REACT-Recovery Enhancement from Traumatic Brain Injury using Acceptance and Commitment Therapy: a feasibility study

Moynan, Claire (2015) REACT-Recovery Enhancement from Traumatic Brain Injury using Acceptance and Commitment Therapy: a feasibility study. D Clin Psy thesis, University of Glasgow.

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Abstract

Objective: Following transfer of responsibility of health care for people in prisons in Scotland to the NHS in 2011, there has been growing interest in understanding the service-need for people with head injury (HI). As an initial step, this review systematically assesses the literature on the prevalence of HI in people in prisons and the proportion of these with persisting disability. Methods: Searches were carried out using electronic databases (PsycINFO, Cochrane Databases, MEDLINE, EMBASE, Web of Science). Reference lists of two meta-analyses were checked for papers relevant to the prevalence of HI in adult prison populations. Results: Eight studies were included. They report HI prevalence in samples of prisoners of 25-86%. Quality was rated as low in seven (30-43%) and very-low in one (19%). One study reported upon disabilities associated with HI. Overall, these studies use a range of HI definitions, unrepresentative samples and do not use matched-controls. Conclusion: The prevalence of HI in prisoners remains unclear. This is linked to the low quality of study design and methods used. Service need is unclear because few studies consider whether disability has persisted after HI.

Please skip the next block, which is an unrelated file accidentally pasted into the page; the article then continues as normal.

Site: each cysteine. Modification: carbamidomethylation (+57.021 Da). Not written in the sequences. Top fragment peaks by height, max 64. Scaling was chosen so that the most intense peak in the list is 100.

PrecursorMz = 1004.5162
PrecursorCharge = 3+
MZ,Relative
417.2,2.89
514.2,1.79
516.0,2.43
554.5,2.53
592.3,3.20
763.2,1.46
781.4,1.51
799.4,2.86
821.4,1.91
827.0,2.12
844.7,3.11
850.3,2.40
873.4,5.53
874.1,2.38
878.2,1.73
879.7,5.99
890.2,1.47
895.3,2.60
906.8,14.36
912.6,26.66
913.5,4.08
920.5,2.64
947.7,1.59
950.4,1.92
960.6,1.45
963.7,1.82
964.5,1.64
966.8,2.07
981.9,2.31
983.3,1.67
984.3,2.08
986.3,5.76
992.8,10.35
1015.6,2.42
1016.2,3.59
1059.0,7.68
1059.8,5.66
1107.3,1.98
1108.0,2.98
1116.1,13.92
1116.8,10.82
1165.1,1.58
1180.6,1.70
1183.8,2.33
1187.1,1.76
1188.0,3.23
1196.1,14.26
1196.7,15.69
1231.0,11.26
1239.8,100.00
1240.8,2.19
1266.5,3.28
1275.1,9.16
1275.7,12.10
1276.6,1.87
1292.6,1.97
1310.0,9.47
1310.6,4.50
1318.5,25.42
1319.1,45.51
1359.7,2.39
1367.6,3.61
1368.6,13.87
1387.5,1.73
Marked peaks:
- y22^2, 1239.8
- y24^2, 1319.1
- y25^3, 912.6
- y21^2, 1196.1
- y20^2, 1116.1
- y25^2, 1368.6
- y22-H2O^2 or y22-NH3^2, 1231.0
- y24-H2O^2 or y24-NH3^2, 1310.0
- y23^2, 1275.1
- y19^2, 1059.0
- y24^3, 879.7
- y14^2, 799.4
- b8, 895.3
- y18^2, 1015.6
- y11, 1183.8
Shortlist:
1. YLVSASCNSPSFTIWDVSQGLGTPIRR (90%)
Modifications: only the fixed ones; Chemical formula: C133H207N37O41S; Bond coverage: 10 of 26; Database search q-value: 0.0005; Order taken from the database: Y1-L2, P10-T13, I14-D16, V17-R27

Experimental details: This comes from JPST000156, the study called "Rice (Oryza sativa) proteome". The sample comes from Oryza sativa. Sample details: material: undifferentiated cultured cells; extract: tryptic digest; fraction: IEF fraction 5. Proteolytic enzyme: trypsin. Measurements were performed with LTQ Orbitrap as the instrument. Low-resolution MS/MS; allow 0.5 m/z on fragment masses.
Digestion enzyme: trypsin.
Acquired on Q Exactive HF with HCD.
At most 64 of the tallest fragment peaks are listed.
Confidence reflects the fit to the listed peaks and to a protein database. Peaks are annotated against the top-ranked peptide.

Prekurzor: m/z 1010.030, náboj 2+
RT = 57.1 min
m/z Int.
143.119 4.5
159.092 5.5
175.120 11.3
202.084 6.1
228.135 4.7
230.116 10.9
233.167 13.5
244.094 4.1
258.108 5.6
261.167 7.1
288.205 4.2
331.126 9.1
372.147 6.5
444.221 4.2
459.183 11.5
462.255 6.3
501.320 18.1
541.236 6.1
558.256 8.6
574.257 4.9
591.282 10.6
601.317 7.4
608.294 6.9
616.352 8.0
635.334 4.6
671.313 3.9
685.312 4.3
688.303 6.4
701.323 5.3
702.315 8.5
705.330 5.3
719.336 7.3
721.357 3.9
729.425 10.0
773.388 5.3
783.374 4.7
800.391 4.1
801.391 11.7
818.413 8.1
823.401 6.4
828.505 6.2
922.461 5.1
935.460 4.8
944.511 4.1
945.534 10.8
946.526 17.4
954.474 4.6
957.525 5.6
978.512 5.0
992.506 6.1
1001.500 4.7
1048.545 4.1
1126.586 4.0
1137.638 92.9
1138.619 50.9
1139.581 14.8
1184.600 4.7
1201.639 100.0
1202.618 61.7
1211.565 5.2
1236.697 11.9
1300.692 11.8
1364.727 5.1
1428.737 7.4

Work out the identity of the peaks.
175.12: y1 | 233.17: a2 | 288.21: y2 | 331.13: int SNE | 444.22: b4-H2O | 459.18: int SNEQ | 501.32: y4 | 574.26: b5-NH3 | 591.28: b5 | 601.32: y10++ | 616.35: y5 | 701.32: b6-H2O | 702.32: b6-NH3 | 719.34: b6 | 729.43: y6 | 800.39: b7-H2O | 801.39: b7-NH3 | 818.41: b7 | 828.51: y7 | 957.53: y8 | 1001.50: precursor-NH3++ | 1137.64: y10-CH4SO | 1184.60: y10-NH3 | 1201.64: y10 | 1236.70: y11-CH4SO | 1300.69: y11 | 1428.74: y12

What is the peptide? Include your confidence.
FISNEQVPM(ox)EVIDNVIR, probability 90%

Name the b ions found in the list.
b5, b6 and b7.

Item Type: Thesis (D Clin Psy)
Qualification Level: Doctoral
Keywords: Systematic Review, Prison, Head Injury, prevalence
Subjects: B Philosophy. Psychology. Religion > BF Psychology
Colleges/Schools: College of Medical Veterinary and Life Sciences > Institute of Health and Wellbeing > Mental Health and Wellbeing
Funder's Name: UNSPECIFIED
Supervisor's Name: McMillan, Prof Tom and McLeod, Dr Hamish and White, Dr Ross and O'Neill, Dr Brian
Date of Award: 2015
Depositing User: Ms Claire Moynan
Unique ID: glathesis:2015-6671
Copyright: Copyright of this thesis is held by the author.
Date Deposited: 17 Sep 2015 13:50
Last Modified: 24 Sep 2015 11:37
URI: http://theses.gla.ac.uk/id/eprint/6671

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